Preparing a hive for winter starts in July with ensuring your bees are healthy (i.e. Varroa mite levels are under control), have ample resources (i.e. honey stores) to last them through the winter, and are queenright and strong (i.e. much easier to for 1 strong, large hive to survive winter than 2 small, weak hives). This means that you may have to feed your hives 2:1 sugar syrup (2 parts sugar to 1 part water) to bulk up their honey stores, and combine weak hives (particularly ones that are queenless, with queenright hives). Many beekeepers will typically also add a windbreak to their apiary in the winter. Common windbreaks include tarps, hay bales, and burlap.
In addition to preparing your bees for winter, many beekeepers in colder climates also choose to prepare their hives for winter to help their bees survive the cold, resourceless months. There are two schools of thought when it comes to this hive preparation: ventilation and insulation. If a beekeeper keeps bees in typical, thin-walled Langstroth hive boxes with an inner cover and telescoping outer cover, and does nothing to prepare the hive structure for winter, they may have moisture problems in the hive. The bees form a cluster during the winter which they keep warm by flexing their wing muscles. Heat and water vapor are generated in this process and will rise to the top of the hive where they will condense on the cold inner and outer covers. The water will then rain down on and chill the bees.
Proponents of ventilating a hive solve this problem by adding a quilt box on top of the hive (under the covers) to trap moisture and an upper entrance to allow air flow to remove the moisture from the top of the hive. They also typically wrap their hives in thin, black tar paper (i.e. roofing felt) to take advantage of the rays of the winter sun to “heat” the hive. Advocates of insulating a hive in the winter argue that upper ventilation lets out all of the heat because in addition to water vapor, heat also rises. They prefer to not have a quilt box or upper entrance and instead wrap their hives in thick foam board wrapped in black plastic and especially add insulation to the top of their hives to prevent the condensation of water vapor over the bee cluster.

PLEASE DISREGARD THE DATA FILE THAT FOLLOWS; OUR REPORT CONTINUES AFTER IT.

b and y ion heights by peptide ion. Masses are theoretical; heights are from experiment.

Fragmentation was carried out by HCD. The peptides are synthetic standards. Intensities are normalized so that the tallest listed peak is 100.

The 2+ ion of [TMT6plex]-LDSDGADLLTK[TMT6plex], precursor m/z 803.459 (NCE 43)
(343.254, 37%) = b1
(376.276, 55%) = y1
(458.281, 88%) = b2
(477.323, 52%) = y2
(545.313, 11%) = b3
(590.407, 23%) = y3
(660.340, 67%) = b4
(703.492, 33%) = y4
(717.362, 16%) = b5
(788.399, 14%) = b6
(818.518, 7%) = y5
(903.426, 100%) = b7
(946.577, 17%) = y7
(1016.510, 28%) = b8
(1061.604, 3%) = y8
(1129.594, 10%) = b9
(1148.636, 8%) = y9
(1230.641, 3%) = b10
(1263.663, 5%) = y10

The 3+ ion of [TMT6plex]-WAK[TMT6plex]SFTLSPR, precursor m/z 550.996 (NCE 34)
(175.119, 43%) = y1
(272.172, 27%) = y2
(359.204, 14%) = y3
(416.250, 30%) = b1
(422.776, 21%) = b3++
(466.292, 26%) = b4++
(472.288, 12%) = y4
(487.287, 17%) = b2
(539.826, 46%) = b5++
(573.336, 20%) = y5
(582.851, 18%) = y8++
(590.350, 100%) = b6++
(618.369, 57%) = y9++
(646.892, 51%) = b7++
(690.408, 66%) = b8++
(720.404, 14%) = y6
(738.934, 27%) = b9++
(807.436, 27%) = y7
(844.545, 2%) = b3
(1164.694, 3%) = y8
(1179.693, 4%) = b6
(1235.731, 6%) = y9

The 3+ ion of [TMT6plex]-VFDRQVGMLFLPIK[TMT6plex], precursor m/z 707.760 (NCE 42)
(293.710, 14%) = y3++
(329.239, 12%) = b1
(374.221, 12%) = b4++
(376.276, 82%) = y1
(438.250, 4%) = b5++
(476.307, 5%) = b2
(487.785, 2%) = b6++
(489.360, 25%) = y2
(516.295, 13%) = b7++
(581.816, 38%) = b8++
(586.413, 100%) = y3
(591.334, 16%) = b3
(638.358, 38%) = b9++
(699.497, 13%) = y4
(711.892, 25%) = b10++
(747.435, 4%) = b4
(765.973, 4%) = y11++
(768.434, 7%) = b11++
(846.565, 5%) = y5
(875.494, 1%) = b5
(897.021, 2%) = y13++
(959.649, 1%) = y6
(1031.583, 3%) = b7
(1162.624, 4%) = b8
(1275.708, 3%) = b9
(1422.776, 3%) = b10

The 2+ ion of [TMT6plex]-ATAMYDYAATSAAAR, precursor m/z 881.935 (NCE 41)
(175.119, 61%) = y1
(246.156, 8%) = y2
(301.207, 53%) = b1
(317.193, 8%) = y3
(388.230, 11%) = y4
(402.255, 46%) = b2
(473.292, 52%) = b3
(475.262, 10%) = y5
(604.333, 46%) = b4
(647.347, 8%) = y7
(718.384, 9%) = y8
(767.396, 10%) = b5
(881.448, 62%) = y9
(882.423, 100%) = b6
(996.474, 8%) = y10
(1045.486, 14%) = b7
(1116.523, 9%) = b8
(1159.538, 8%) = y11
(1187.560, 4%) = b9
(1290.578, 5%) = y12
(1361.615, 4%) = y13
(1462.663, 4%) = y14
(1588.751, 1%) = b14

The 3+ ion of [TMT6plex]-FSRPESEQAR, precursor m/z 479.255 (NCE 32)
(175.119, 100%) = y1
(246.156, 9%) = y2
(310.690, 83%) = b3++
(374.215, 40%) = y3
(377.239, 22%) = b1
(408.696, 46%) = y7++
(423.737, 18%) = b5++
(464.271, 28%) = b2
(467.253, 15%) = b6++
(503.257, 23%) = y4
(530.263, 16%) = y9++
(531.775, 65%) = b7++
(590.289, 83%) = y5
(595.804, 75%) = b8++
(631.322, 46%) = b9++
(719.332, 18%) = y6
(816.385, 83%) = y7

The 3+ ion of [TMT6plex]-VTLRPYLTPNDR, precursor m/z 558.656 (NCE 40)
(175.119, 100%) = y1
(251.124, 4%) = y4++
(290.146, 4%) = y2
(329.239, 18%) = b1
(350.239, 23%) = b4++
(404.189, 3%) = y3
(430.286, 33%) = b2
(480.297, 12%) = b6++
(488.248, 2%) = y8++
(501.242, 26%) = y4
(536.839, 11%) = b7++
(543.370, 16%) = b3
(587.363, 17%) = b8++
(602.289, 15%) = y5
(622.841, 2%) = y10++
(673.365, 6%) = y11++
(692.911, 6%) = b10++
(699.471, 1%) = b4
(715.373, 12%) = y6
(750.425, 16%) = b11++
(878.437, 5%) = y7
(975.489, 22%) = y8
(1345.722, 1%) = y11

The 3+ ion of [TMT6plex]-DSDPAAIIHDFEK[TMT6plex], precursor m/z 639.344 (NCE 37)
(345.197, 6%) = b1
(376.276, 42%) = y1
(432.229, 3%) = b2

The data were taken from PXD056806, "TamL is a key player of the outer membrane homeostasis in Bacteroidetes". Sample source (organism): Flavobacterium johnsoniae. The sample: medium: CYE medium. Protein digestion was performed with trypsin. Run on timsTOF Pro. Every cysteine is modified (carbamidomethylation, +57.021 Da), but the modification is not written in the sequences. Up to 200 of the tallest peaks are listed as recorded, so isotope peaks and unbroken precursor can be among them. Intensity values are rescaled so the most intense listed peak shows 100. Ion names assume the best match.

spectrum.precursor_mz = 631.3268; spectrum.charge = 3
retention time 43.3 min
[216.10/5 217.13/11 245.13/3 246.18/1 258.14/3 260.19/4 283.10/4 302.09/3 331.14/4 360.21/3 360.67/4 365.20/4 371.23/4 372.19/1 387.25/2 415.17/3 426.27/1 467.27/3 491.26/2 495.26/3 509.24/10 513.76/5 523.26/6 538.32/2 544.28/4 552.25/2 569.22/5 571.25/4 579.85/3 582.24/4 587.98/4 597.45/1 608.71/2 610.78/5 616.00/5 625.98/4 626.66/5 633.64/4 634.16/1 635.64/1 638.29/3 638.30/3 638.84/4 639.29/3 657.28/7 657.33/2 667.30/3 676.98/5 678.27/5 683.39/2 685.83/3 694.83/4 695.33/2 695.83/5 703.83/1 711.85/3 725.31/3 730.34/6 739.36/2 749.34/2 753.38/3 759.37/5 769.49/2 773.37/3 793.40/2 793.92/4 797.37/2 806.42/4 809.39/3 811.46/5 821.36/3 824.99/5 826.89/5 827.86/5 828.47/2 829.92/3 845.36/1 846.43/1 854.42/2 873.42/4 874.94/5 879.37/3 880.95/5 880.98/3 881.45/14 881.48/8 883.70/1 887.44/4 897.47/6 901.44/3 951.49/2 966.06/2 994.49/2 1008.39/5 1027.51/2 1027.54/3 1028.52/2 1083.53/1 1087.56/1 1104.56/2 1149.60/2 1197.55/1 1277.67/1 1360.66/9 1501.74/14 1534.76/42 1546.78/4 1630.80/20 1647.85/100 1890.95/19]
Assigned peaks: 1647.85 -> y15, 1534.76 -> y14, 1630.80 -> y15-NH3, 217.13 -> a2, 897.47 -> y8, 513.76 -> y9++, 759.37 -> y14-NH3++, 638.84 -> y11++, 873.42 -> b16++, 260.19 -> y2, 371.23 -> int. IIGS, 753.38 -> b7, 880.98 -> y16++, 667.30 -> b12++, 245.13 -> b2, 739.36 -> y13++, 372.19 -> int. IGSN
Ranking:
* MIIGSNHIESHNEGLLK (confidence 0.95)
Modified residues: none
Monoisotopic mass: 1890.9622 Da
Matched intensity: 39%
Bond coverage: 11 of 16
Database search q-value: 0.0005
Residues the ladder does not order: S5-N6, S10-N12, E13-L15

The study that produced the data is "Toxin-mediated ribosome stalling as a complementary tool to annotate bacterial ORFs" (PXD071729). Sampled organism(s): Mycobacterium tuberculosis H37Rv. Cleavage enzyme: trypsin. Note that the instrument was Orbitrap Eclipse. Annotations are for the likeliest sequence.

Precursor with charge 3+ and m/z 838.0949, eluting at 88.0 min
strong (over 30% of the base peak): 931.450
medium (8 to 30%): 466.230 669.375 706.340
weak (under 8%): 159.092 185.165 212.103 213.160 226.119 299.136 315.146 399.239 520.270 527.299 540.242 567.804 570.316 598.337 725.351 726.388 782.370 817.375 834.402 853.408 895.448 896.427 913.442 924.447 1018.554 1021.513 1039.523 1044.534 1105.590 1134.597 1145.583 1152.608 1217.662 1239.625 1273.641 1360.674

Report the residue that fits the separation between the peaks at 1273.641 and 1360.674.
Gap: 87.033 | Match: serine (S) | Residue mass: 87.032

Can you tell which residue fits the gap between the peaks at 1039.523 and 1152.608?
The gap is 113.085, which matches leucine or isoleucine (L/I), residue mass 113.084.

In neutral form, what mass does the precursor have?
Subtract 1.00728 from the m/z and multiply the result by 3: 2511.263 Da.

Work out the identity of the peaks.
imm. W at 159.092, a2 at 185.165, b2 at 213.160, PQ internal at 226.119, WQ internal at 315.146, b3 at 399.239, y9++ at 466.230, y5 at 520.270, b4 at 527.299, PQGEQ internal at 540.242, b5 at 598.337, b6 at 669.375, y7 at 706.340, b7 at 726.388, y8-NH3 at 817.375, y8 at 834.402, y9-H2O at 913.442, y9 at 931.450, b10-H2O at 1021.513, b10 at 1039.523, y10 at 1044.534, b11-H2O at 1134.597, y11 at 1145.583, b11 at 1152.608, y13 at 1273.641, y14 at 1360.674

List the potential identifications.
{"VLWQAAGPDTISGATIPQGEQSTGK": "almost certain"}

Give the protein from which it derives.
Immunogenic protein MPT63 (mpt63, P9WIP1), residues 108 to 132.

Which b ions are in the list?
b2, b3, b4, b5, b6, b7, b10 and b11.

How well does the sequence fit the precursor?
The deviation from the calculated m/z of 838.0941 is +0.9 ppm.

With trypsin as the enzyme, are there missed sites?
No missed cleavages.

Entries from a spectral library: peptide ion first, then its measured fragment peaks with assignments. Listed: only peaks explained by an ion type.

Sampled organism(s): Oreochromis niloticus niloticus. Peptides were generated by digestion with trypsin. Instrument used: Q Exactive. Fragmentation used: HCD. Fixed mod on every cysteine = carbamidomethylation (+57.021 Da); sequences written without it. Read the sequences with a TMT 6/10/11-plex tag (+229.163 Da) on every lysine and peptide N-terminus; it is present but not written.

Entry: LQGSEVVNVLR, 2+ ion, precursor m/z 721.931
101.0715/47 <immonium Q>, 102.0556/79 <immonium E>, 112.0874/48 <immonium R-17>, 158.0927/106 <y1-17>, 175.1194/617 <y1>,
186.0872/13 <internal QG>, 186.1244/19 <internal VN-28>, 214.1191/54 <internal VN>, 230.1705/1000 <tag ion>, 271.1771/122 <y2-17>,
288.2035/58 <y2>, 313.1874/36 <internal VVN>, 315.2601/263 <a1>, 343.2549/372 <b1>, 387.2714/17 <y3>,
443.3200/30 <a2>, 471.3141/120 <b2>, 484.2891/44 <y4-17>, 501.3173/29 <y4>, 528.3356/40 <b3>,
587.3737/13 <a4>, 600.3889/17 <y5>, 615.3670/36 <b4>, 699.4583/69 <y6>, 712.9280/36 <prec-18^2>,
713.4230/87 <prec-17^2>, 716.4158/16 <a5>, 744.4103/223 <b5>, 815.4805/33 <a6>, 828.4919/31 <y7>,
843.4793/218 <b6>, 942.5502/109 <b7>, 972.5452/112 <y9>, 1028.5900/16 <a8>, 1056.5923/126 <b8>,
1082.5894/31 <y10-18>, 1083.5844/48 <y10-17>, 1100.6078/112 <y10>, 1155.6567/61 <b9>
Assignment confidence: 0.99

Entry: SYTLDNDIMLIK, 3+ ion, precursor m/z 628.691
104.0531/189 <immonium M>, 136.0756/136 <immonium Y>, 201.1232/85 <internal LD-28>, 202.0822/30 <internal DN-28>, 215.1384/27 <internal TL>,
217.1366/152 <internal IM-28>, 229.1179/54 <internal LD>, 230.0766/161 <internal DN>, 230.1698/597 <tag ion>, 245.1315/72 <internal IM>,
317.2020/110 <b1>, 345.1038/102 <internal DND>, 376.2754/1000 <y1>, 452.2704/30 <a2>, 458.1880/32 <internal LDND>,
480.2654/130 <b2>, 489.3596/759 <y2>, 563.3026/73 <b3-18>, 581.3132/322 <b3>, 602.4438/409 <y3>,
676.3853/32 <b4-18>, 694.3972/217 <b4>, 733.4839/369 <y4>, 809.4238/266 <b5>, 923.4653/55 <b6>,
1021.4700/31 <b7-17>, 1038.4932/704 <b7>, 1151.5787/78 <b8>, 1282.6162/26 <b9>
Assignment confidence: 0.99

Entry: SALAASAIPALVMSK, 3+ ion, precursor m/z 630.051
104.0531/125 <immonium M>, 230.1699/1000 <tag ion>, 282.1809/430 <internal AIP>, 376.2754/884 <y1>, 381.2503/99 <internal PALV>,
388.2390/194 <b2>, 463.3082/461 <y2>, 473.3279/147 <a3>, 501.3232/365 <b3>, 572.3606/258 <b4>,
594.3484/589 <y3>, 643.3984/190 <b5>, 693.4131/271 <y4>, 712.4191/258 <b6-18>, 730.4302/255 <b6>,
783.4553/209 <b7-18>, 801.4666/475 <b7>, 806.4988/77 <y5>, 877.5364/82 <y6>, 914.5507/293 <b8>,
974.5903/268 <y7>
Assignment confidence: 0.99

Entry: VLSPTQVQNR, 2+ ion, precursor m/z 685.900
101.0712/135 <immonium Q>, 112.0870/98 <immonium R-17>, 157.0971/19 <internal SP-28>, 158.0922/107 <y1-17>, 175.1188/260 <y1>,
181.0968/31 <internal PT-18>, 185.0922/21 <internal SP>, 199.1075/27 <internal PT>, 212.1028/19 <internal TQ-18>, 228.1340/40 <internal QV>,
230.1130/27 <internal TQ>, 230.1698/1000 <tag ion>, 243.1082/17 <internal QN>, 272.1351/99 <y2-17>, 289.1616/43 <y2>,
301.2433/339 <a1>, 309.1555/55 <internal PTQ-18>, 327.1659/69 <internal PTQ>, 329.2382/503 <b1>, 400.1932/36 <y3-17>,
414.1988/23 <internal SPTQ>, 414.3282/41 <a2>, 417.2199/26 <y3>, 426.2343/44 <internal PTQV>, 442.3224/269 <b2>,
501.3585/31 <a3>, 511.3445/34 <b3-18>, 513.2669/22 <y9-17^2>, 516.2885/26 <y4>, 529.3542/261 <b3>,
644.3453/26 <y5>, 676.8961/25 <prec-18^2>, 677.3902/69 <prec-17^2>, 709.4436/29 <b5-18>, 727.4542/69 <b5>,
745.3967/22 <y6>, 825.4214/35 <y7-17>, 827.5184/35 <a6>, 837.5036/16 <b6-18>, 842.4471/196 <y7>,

Winter Preparation Bees: www.honeybeesuite.com/how-to-prepare-your-hives-for-winter/
There is a big difference between the physiology of honey bee workers in the summer and those who survive the winter. Summer bees only have a lifespan of around 5-6 weeks while winter bees can live up to 3-6 months! This is very important since brood production basically stops in the winter. Winter bees can even be considered a different caste of honey bee!
The main reason for this difference is instead of running themselves ragged (literally, older summer foragers have tattered wings) foraging for food stores to feed the colony throughout the winter, winter bees conserve their energy and have larger fat bodies to help them survive the cold (or nectar dearth, depending on the climate). These fat bodies contain abundant vitellogenin which is a protein-rich substance that can take the place of pollen in the winter.
Winter bees spend their entire lives (except for the occasional cleansing flight) inside the hive caring for the queen, and in early spring will raise the brood that will inherit the colony and continue its growth in the coming warm months.
More Information: https://www.honeybeesuite.com/what-are-winter-bees-and-what-do-they-do/
Jen Haeger is a new master beekeeper and board member of A2B2.